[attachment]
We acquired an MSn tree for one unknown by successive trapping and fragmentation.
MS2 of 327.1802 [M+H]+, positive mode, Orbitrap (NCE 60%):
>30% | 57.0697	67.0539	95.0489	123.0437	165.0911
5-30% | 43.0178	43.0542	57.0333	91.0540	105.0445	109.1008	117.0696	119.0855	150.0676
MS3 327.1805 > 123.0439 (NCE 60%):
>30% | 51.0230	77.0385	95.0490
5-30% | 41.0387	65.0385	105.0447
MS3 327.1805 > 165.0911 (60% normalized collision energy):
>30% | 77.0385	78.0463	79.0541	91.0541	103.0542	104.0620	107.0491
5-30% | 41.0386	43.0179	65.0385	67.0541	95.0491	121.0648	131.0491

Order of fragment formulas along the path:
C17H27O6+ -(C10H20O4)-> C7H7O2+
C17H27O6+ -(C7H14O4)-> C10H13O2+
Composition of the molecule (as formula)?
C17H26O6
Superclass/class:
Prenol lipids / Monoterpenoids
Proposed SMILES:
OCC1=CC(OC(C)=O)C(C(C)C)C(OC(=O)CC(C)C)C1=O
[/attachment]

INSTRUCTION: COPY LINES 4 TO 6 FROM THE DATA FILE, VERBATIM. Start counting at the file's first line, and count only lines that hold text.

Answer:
5-30% | 43.0178	43.0542	57.0333	91.0540	105.0445	109.1008	117.0696	119.0855	150.0676
MS3 327.1805 > 123.0439 (NCE 60%):
>30% | 51.0230	77.0385	95.0490